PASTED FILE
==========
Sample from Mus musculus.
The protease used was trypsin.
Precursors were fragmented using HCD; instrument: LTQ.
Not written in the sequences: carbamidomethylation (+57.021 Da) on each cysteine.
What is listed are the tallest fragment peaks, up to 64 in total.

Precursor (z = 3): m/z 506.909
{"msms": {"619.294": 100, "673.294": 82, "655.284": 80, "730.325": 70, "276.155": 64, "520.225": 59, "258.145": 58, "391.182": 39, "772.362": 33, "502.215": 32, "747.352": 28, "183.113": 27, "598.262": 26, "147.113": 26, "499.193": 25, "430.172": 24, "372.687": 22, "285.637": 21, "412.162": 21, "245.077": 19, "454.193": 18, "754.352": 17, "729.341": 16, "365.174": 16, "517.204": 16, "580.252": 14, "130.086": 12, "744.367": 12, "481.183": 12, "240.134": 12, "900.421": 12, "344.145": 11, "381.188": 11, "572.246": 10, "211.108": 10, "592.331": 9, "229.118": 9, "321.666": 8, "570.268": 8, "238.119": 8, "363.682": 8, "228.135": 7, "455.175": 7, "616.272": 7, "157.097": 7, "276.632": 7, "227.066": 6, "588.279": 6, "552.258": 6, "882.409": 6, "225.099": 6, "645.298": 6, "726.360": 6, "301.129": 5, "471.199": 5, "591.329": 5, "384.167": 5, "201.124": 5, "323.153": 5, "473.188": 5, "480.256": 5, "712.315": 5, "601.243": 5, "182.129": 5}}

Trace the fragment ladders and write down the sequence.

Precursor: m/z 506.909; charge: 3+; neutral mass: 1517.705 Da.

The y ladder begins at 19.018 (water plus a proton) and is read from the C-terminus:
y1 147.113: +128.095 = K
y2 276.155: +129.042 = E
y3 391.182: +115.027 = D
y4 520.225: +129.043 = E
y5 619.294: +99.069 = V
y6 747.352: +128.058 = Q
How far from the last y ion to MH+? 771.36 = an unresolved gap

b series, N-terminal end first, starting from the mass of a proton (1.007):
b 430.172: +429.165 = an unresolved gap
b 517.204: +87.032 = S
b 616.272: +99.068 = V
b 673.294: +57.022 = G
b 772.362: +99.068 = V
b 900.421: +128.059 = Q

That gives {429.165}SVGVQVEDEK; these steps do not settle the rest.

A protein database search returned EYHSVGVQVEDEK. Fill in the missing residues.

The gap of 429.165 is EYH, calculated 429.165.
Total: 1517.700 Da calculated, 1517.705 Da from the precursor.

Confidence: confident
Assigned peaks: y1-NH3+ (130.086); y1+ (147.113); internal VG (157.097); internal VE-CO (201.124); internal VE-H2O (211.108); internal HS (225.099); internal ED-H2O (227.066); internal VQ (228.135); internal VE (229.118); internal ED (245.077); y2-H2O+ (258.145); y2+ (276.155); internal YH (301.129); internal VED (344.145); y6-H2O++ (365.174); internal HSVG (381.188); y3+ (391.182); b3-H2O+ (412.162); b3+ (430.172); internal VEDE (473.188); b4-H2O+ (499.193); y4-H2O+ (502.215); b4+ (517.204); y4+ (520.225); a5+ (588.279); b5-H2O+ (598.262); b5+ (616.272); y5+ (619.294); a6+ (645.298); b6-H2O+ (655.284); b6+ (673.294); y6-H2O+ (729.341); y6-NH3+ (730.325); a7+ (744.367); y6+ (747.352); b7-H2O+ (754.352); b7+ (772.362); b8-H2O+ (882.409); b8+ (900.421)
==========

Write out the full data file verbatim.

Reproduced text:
Sample from Mus musculus.
The protease used was trypsin.
Precursors were fragmented using HCD; instrument: LTQ.
Not written in the sequences: carbamidomethylation (+57.021 Da) on each cysteine.
What is listed are the tallest fragment peaks, up to 64 in total.

Precursor (z = 3): m/z 506.909
{"msms": {"619.294": 100, "673.294": 82, "655.284": 80, "730.325": 70, "276.155": 64, "520.225": 59, "258.145": 58, "391.182": 39, "772.362": 33, "502.215": 32, "747.352": 28, "183.113": 27, "598.262": 26, "147.113": 26, "499.193": 25, "430.172": 24, "372.687": 22, "285.637": 21, "412.162": 21, "245.077": 19, "454.193": 18, "754.352": 17, "729.341": 16, "365.174": 16, "517.204": 16, "580.252": 14, "130.086": 12, "744.367": 12, "481.183": 12, "240.134": 12, "900.421": 12, "344.145": 11, "381.188": 11, "572.246": 10, "211.108": 10, "592.331": 9, "229.118": 9, "321.666": 8, "570.268": 8, "238.119": 8, "363.682": 8, "228.135": 7, "455.175": 7, "616.272": 7, "157.097": 7, "276.632": 7, "227.066": 6, "588.279": 6, "552.258": 6, "882.409": 6, "225.099": 6, "645.298": 6, "726.360": 6, "301.129": 5, "471.199": 5, "591.329": 5, "384.167": 5, "201.124": 5, "323.153": 5, "473.188": 5, "480.256": 5, "712.315": 5, "601.243": 5, "182.129": 5}}

Trace the fragment ladders and write down the sequence.

Precursor: m/z 506.909; charge: 3+; neutral mass: 1517.705 Da.

The y ladder begins at 19.018 (water plus a proton) and is read from the C-terminus:
y1 147.113: +128.095 = K
y2 276.155: +129.042 = E
y3 391.182: +115.027 = D
y4 520.225: +129.043 = E
y5 619.294: +99.069 = V
y6 747.352: +128.058 = Q
How far from the last y ion to MH+? 771.36 = an unresolved gap

b series, N-terminal end first, starting from the mass of a proton (1.007):
b 430.172: +429.165 = an unresolved gap
b 517.204: +87.032 = S
b 616.272: +99.068 = V
b 673.294: +57.022 = G
b 772.362: +99.068 = V
b 900.421: +128.059 = Q

That gives {429.165}SVGVQVEDEK; these steps do not settle the rest.

A protein database search returned EYHSVGVQVEDEK. Fill in the missing residues.

The gap of 429.165 is EYH, calculated 429.165.
Total: 1517.700 Da calculated, 1517.705 Da from the precursor.

Confidence: confident
Assigned peaks: y1-NH3+ (130.086); y1+ (147.113); internal VG (157.097); internal VE-CO (201.124); internal VE-H2O (211.108); internal HS (225.099); internal ED-H2O (227.066); internal VQ (228.135); internal VE (229.118); internal ED (245.077); y2-H2O+ (258.145); y2+ (276.155); internal YH (301.129); internal VED (344.145); y6-H2O++ (365.174); internal HSVG (381.188); y3+ (391.182); b3-H2O+ (412.162); b3+ (430.172); internal VEDE (473.188); b4-H2O+ (499.193); y4-H2O+ (502.215); b4+ (517.204); y4+ (520.225); a5+ (588.279); b5-H2O+ (598.262); b5+ (616.272); y5+ (619.294); a6+ (645.298); b6-H2O+ (655.284); b6+ (673.294); y6-H2O+ (729.341); y6-NH3+ (730.325); a7+ (744.367); y6+ (747.352); b7-H2O+ (754.352); b7+ (772.362); b8-H2O+ (882.409); b8+ (900.421)